Following in the footsteps of Barbara Ehrenreich’s Nickel and Dimed, author Gabriel Thompson decided to commit actual journalism and spend a year working in jobs usually done by impoverished immigrants. The result was Working in the Shadows, which follows him through three brief careers in different parts of the country.
Thompson started off doing farm work in Yuma, Arizona, very close to the Mexican border. When he first applied for the job, he found a pattern that would repeat throughout the book: the personnel department immediately tried to redirect the white, bilingual Thompson into office work or forklift driving. He had to push to get the job he wanted, cutting lettuce alongside immigrants in the fields. After reading his description of the work, I’ll never look at cheap iceberg lettuce the same way.
The company was a legit outfit, in that workers were paid above minimum wage, worker safety was taken seriously, union membership was an option, and employees were legal “guest workers” who crossed the border daily from Mexico. There have been horror stories about guest worker programs in other parts of the country (wage theft, unsafe conditions, substandard housing, sexual harassment, etc). Thompson concluded that the proximity to Mexico was an advantage for the Yuma workers: if abuses had occurred, they could return to Mexico easily and word would spread quickly among the labor pool.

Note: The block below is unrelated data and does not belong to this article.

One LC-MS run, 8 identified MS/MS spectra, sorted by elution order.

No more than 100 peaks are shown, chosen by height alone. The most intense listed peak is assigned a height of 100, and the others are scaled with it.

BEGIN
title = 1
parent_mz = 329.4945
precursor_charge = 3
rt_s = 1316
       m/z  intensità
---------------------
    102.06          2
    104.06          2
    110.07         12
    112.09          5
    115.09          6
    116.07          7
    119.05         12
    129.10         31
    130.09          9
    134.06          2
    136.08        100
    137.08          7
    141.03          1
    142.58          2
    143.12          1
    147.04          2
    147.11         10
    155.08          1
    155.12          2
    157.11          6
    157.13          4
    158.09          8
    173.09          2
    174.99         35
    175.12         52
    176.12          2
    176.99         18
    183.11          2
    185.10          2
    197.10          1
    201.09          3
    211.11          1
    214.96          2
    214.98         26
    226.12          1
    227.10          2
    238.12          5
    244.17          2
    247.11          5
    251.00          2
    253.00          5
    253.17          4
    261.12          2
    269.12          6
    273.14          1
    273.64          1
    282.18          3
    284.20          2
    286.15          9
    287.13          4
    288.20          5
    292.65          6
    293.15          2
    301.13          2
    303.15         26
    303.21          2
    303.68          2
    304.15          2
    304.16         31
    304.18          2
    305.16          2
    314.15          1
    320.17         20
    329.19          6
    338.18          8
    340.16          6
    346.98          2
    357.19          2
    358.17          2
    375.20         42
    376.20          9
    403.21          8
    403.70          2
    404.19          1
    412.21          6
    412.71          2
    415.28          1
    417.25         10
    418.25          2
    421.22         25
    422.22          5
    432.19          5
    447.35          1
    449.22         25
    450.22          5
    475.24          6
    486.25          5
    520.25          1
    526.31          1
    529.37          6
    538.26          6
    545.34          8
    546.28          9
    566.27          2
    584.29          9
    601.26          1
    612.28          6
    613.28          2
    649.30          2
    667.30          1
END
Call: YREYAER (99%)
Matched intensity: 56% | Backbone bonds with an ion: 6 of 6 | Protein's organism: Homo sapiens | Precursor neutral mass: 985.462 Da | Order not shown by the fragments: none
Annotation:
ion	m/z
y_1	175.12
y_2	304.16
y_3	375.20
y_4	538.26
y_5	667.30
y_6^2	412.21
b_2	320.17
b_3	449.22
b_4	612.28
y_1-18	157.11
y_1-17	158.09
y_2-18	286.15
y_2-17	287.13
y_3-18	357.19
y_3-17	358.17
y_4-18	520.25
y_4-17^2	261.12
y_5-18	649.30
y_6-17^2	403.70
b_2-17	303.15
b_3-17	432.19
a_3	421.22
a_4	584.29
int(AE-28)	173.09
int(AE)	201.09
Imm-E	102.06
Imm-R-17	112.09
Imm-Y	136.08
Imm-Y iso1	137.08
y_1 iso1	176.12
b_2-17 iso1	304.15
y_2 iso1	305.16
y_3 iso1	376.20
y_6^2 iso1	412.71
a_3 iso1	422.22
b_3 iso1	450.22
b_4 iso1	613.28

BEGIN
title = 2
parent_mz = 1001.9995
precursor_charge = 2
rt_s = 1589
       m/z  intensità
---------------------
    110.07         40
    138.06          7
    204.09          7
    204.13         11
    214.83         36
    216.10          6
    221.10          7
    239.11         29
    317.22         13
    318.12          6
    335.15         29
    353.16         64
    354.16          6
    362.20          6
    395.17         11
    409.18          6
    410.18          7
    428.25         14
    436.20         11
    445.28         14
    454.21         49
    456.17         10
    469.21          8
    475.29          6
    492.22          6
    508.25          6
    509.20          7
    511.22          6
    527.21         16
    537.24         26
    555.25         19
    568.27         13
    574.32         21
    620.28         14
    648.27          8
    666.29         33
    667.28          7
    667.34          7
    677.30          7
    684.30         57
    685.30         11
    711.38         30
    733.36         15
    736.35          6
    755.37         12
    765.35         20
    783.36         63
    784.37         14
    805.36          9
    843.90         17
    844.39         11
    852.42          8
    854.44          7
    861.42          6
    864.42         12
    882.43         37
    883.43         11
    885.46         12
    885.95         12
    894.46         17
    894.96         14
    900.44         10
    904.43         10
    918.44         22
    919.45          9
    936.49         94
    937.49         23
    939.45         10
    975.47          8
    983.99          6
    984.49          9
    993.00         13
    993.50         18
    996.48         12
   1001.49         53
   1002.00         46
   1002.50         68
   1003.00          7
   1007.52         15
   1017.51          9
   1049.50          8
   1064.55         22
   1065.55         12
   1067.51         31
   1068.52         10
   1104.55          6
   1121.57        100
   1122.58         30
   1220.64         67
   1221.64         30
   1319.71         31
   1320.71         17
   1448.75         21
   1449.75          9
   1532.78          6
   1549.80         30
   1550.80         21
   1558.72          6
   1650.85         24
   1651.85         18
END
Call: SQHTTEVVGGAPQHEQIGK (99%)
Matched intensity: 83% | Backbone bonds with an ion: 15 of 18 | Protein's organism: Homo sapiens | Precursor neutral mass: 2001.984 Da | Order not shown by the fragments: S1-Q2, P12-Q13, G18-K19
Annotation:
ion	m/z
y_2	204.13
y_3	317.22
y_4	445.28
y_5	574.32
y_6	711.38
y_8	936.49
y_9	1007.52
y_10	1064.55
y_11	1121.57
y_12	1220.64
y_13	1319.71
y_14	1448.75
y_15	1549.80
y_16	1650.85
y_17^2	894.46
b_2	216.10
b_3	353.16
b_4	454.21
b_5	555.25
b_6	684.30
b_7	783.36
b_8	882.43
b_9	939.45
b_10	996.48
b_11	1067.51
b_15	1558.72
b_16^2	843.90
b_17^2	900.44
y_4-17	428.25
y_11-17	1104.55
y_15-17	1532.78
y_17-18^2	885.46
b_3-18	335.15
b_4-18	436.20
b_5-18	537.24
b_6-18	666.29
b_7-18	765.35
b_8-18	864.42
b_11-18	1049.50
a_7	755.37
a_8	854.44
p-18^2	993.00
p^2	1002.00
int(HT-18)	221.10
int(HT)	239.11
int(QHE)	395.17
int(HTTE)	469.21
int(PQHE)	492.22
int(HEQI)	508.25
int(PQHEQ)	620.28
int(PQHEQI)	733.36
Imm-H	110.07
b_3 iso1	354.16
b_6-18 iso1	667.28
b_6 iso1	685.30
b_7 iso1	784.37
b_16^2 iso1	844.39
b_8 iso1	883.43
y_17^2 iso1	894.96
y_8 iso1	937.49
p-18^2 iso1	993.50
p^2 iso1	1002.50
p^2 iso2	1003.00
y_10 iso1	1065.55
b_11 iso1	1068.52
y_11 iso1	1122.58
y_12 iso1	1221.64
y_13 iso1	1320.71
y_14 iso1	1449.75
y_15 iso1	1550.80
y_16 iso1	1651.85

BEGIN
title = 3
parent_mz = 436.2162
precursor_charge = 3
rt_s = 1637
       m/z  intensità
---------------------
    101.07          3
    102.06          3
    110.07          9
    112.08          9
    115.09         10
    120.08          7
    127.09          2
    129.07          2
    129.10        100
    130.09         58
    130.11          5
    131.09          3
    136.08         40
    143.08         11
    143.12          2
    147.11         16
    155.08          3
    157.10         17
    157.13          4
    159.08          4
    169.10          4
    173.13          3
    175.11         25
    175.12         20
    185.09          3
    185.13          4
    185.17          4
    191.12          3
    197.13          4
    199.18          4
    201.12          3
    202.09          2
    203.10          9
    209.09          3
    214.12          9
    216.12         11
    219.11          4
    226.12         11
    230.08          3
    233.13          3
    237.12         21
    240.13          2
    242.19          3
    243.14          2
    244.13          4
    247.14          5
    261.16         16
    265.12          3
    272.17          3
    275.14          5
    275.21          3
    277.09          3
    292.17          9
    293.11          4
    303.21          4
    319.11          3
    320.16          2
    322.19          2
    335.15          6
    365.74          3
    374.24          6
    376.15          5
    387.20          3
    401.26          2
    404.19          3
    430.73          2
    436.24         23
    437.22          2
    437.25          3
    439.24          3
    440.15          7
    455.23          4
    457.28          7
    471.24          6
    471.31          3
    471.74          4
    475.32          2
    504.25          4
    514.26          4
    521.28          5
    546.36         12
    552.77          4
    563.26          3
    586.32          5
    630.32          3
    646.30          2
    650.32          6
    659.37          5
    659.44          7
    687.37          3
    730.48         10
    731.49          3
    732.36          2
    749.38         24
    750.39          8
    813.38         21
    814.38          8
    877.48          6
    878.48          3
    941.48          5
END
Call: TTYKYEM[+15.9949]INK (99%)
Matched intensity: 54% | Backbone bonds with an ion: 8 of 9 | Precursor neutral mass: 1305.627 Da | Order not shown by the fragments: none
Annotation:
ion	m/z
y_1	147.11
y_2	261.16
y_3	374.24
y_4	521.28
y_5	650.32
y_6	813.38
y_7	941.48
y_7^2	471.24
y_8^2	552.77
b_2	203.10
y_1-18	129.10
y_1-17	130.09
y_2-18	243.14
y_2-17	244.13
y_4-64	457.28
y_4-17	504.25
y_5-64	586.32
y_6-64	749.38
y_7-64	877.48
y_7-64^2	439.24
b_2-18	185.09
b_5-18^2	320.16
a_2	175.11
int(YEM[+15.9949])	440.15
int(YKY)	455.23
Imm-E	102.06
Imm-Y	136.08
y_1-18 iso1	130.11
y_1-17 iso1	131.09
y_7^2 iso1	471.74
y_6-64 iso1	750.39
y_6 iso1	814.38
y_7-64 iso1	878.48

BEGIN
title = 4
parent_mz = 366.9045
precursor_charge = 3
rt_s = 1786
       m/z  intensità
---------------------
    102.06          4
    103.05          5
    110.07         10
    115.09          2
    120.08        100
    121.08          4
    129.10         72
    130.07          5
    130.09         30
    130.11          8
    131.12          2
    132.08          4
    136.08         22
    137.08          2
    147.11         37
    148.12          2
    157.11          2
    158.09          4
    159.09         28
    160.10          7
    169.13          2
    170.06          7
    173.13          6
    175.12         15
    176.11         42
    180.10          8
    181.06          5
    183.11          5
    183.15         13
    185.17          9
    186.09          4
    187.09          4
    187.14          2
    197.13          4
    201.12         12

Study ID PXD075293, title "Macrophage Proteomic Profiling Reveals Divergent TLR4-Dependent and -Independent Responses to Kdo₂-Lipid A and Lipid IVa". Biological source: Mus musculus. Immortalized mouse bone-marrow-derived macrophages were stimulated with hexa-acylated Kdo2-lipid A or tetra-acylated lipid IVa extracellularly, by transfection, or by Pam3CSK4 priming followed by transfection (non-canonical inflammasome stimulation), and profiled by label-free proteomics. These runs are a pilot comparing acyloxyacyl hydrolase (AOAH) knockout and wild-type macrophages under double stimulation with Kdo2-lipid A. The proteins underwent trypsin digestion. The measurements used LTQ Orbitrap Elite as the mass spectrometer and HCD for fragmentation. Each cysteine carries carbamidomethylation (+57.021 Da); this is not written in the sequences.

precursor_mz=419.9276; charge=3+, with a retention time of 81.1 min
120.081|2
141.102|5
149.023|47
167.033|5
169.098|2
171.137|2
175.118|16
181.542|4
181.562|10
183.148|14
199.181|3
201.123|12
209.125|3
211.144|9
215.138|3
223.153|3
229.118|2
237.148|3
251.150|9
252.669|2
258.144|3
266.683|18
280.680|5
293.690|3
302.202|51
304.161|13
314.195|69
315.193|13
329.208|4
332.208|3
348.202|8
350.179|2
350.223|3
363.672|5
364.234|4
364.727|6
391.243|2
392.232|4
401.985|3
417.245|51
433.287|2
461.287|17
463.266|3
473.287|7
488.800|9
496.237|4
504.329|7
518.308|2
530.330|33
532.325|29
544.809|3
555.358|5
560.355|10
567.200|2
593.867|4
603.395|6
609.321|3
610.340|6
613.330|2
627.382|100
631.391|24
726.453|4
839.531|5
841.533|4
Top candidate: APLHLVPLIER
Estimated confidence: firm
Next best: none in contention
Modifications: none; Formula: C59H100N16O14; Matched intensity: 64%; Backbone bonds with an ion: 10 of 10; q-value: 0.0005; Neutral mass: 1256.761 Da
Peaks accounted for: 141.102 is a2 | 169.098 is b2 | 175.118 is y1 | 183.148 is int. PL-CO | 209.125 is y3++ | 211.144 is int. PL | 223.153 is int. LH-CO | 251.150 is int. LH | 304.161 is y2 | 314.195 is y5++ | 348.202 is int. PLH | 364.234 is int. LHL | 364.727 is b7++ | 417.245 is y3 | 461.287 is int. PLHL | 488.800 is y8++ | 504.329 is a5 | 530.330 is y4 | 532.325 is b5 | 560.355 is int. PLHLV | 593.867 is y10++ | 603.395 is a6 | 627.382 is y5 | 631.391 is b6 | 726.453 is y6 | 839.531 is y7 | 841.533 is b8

But with that all said, the work was extraordinarily grueling – seriously, it was exhausting just to read about it. Eight or ten or twelve hours in the sun, bending over (and over and over), with swollen hands and a back in nonstop pain. The workers got $8.37 an hour; industry average is $10 to $12 an hour, but the guest workers were at the lower end. Some had previously worked in other places that paid piece rate instead of hourly; they found that they made slightly more money but the pace was intolerable.
Thompson next found work at a chicken processing plant in Arkansas. Here again he tried to get into the department that he thought would contain mostly immigrants (deboning), and was instead assigned to various other departments. One assignment involved pulling chicken breasts from icy water and tearing them in half by hand; another consisted of lifting and dumping 80-pound tubs of chicken parts. He worked the graveyard shift, and many of his co-workers were doing second jobs and getting an inhumanly small amount of sleep. One co-worker was fired for repeatedly nodding off for 30 seconds at a time (while still standing up).